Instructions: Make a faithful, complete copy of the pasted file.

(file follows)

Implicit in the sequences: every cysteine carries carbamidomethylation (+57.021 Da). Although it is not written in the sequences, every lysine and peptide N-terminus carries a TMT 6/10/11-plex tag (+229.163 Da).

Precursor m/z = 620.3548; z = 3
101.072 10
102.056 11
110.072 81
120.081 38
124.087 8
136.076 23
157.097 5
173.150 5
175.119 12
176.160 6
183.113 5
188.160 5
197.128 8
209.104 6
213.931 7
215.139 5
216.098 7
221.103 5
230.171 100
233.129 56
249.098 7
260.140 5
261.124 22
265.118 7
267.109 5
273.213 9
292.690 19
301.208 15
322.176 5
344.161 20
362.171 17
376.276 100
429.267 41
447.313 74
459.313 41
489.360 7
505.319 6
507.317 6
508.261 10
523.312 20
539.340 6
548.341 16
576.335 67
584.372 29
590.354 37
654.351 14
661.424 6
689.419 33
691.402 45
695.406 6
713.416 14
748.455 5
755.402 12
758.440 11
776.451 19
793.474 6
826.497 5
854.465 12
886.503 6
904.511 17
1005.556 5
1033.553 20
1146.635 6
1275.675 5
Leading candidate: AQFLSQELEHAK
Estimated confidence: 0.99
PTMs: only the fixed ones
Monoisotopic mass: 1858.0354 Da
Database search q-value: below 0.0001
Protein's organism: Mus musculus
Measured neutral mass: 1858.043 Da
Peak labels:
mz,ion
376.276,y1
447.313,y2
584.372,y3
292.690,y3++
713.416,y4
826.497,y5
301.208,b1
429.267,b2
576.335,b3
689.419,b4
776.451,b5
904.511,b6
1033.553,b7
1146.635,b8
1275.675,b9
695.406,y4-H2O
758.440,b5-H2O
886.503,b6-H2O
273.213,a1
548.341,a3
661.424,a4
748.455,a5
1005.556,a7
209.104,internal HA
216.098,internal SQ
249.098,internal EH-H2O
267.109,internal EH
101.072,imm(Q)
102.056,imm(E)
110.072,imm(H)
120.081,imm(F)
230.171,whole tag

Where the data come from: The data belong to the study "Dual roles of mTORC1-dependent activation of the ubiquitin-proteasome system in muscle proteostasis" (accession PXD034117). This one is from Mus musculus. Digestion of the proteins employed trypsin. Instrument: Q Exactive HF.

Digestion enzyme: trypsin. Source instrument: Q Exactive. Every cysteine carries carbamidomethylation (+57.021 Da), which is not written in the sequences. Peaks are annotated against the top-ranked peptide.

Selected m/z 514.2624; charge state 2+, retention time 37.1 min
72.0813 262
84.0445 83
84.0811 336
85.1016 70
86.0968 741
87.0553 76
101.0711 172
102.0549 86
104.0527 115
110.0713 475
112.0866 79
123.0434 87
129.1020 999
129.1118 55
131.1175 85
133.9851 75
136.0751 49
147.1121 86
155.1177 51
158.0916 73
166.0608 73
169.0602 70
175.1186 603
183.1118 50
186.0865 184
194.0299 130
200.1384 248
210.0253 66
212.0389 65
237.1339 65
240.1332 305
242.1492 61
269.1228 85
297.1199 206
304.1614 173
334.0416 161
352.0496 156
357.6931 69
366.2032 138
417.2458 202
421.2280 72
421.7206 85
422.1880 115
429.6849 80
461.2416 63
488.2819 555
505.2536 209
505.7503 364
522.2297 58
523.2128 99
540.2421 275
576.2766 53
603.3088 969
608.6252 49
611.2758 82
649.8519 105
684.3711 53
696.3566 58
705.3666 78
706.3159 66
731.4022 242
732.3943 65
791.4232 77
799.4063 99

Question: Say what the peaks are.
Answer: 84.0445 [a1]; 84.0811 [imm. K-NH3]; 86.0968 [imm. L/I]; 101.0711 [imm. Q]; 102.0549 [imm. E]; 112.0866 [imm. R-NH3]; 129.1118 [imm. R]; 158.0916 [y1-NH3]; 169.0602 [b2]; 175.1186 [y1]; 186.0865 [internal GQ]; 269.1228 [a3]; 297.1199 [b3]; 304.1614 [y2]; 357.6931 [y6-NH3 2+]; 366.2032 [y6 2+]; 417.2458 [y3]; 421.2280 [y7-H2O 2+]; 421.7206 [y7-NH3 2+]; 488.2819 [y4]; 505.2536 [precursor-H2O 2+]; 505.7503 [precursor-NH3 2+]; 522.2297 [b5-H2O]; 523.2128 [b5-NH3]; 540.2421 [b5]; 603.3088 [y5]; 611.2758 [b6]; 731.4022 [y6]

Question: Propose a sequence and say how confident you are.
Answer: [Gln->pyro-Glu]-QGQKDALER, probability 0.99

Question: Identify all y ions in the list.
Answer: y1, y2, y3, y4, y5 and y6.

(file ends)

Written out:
Implicit in the sequences: every cysteine carries carbamidomethylation (+57.021 Da). Although it is not written in the sequences, every lysine and peptide N-terminus carries a TMT 6/10/11-plex tag (+229.163 Da).

Precursor m/z = 620.3548; z = 3
101.072 10
102.056 11
110.072 81
120.081 38
124.087 8
136.076 23
157.097 5
173.150 5
175.119 12
176.160 6
183.113 5
188.160 5
197.128 8
209.104 6
213.931 7
215.139 5
216.098 7
221.103 5
230.171 100
233.129 56
249.098 7
260.140 5
261.124 22
265.118 7
267.109 5
273.213 9
292.690 19
301.208 15
322.176 5
344.161 20
362.171 17
376.276 100
429.267 41
447.313 74
459.313 41
489.360 7
505.319 6
507.317 6
508.261 10
523.312 20
539.340 6
548.341 16
576.335 67
584.372 29
590.354 37
654.351 14
661.424 6
689.419 33
691.402 45
695.406 6
713.416 14
748.455 5
755.402 12
758.440 11
776.451 19
793.474 6
826.497 5
854.465 12
886.503 6
904.511 17
1005.556 5
1033.553 20
1146.635 6
1275.675 5
Leading candidate: AQFLSQELEHAK
Estimated confidence: 0.99
PTMs: only the fixed ones
Monoisotopic mass: 1858.0354 Da
Database search q-value: below 0.0001
Protein's organism: Mus musculus
Measured neutral mass: 1858.043 Da
Peak labels:
mz,ion
376.276,y1
447.313,y2
584.372,y3
292.690,y3++
713.416,y4
826.497,y5
301.208,b1
429.267,b2
576.335,b3
689.419,b4
776.451,b5
904.511,b6
1033.553,b7
1146.635,b8
1275.675,b9
695.406,y4-H2O
758.440,b5-H2O
886.503,b6-H2O
273.213,a1
548.341,a3
661.424,a4
748.455,a5
1005.556,a7
209.104,internal HA
216.098,internal SQ
249.098,internal EH-H2O
267.109,internal EH
101.072,imm(Q)
102.056,imm(E)
110.072,imm(H)
120.081,imm(F)
230.171,whole tag

Where the data come from: The data belong to the study "Dual roles of mTORC1-dependent activation of the ubiquitin-proteasome system in muscle proteostasis" (accession PXD034117). This one is from Mus musculus. Digestion of the proteins employed trypsin. Instrument: Q Exactive HF.

Digestion enzyme: trypsin. Source instrument: Q Exactive. Every cysteine carries carbamidomethylation (+57.021 Da), which is not written in the sequences. Peaks are annotated against the top-ranked peptide.

Selected m/z 514.2624; charge state 2+, retention time 37.1 min
72.0813 262
84.0445 83
84.0811 336
85.1016 70
86.0968 741
87.0553 76
101.0711 172
102.0549 86
104.0527 115
110.0713 475
112.0866 79
123.0434 87
129.1020 999
129.1118 55
131.1175 85
133.9851 75
136.0751 49
147.1121 86
155.1177 51
158.0916 73
166.0608 73
169.0602 70
175.1186 603
183.1118 50
186.0865 184
194.0299 130
200.1384 248
210.0253 66
212.0389 65
237.1339 65
240.1332 305
242.1492 61
269.1228 85
297.1199 206
304.1614 173
334.0416 161
352.0496 156
357.6931 69
366.2032 138
417.2458 202
421.2280 72
421.7206 85
422.1880 115
429.6849 80
461.2416 63
488.2819 555
505.2536 209
505.7503 364
522.2297 58
523.2128 99
540.2421 275
576.2766 53
603.3088 969
608.6252 49
611.2758 82
649.8519 105
684.3711 53
696.3566 58
705.3666 78
706.3159 66
731.4022 242
732.3943 65
791.4232 77
799.4063 99

Question: Say what the peaks are.
Answer: 84.0445 [a1]; 84.0811 [imm. K-NH3]; 86.0968 [imm. L/I]; 101.0711 [imm. Q]; 102.0549 [imm. E]; 112.0866 [imm. R-NH3]; 129.1118 [imm. R]; 158.0916 [y1-NH3]; 169.0602 [b2]; 175.1186 [y1]; 186.0865 [internal GQ]; 269.1228 [a3]; 297.1199 [b3]; 304.1614 [y2]; 357.6931 [y6-NH3 2+]; 366.2032 [y6 2+]; 417.2458 [y3]; 421.2280 [y7-H2O 2+]; 421.7206 [y7-NH3 2+]; 488.2819 [y4]; 505.2536 [precursor-H2O 2+]; 505.7503 [precursor-NH3 2+]; 522.2297 [b5-H2O]; 523.2128 [b5-NH3]; 540.2421 [b5]; 603.3088 [y5]; 611.2758 [b6]; 731.4022 [y6]

Question: Propose a sequence and say how confident you are.
Answer: [Gln->pyro-Glu]-QGQKDALER, probability 0.99

Question: Identify all y ions in the list.
Answer: y1, y2, y3, y4, y5 and y6.